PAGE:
Farm Family of the Year: McMahans reflect on generations of hard work
By Samantha Jones
Farm Family of the Year isn’t just an award for Josh and Tonya McMahan. It’s a lifestyle for the McMahans, who got their start with help of Josh’s dad and grandpa in 1999.
Josh said his dad, Scott, owns four chicken houses across the road from his family farm, saying he was raised on the farm working on chicken houses. He knew he wanted to be a farmer, Josh said, and his dad and grandpa, Keith, helped make that happen.
“When the opportunity came up, he put in four more houses here for me,” Josh said. “He and Grandpa helped a lot to get the farm going. They deserve this more than I do.”
His dad did all the bulldozer work, Josh said, and his grandpa helped any way he could. When they first began working on the chicken houses, Tonya said, they didn’t have the sophisticated cooling systems they use now.
“Back then, you had to drag hoses to the chicken houses to cool them,” she said. “Right before we got married, it was like 120 degrees every day. Me and him and his dad and grandpa were out there with water hoses just dragging them up and down spraying chickens.”
She continued, “I’d come out of there with feathers in my hair and I thought, ‘I’ll have to get used to this.’ I think that was the test of whether I want to marry him or not.”
The hard work has paid off, Josh said. Today, he and Tonya share the farm with their five children: Trinity, Jacob, Chloe, Lily and Zachary. Josh said they have made improvements to the chicken houses over the years, installing new LED lighting and natural gas.
“Natural gas helped a lot,” Josh said. “We were on propane for years.”
Tonya remembered what the farm was like before the upgrades, saying she and Josh moved onto the property the same year they got married. They started dating in 1995 when she was working at Main Theater, Tonya said, and Josh slipped her a note asking if she wanted to go out with him.
“I still have the sticky note,” Tonya said. “We’ve been together ever since.”
What drew her to the McMahan family, Tonya said, is their dedication to their faith.
“His family actually got me going to church,” Tonya said. “I learned a lot through them.”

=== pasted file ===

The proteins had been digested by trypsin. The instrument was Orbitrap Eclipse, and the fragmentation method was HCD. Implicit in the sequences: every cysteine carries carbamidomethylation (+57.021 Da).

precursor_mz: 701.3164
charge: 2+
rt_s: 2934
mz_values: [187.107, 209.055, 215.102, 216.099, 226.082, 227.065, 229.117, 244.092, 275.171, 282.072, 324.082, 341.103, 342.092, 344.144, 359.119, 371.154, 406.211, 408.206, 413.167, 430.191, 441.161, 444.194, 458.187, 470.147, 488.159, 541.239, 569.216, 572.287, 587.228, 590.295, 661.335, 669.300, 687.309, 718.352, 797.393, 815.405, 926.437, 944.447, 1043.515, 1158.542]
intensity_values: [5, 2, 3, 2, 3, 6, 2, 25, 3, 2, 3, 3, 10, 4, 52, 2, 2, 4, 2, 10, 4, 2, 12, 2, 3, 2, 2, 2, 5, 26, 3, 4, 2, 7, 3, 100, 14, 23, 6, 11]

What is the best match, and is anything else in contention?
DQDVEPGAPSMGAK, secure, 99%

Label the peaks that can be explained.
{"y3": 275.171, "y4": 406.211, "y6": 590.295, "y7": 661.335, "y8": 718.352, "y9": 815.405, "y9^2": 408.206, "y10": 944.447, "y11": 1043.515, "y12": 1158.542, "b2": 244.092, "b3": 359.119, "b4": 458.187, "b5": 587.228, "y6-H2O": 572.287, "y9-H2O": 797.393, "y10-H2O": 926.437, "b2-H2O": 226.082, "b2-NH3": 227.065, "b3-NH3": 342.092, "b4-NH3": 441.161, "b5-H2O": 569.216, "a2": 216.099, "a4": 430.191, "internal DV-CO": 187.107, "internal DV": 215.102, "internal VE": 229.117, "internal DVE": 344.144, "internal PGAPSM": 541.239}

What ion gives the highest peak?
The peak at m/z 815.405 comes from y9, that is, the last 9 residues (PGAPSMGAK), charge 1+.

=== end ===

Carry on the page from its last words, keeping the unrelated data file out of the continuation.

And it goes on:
They got engaged on Christmas Eve in 1998, Josh said, after he spent the summer cutting cedar logs to save up for an engagement ring.
“We were pretty much babies,” Tonya said. “It’s hard to imagine now that we have kids who are the age we were when we started dating. It’s surreal.”
In addition to running the chicken houses, the family raises cattle and grows produce.
“It’s been great. I’ve got all this help,” Josh said. “We’ve got a few feed pan and feed helpers.”
When each of the kids turn 10, Josh said, their grandparents give them a cow. Jacob, 17, said he likes working with the hay.
“Just right now, we’re finishing that up,” Jacob said. “I enjoy doing that.”
Zachary, 6, said he’s fond of doing the feed pens, and Chloe, 14, said she enjoys taking care of the Basset hounds.
“She’s our basset farmhand,” Tonya said. “She likes taking care of the dogs.”
Lily, 11, said she loves working with the horses.
“They’re tall and they can run fast,” Lily said.
For 19-year-old Trinity, growing up on the farm has been full of life lessons. Trinity said she’s learned a lot from her dad’s entrepreneurial spirit.
“He gets an idea, he’ll research it and he’ll go in and do it,” Trinity said. “He just got bumblebees out there two weeks ago after researching it. It’s really neat, and I love helping him with his ideas.”
Raising kids on the farm, Josh said, has many benefits. He said it’s important for kids to know where their food is coming from.
“A lot of kids don’t realize their food doesn’t just come from the grocery store,” Josh said. “It has to start on a farm somewhere.”
Working on the farm from an early age, Tonya said, has taught everyone in the family about the value of hard work.
“Our kids work for what they have and they appreciate it,” Tonya said. “I feel like too many kids these days don’t know what it’s like to work for what they have. Our kids pay their own phone bills. They pay for their own vehicles.”
She continued, “We want them to learn it’s not all free. Everything comes by hard work, and we want them to appreciate the hard work and know there’s something good that comes from it. I feel like they’ve learned that. They do appreciate everything they have.”
Josh said he’s thankful for everything he and his family have today.
“It’s been a real blessing,” he said. “Everything we have has come from God. We appreciate our kids, our home and our farm. I wouldn’t want it to be any different.”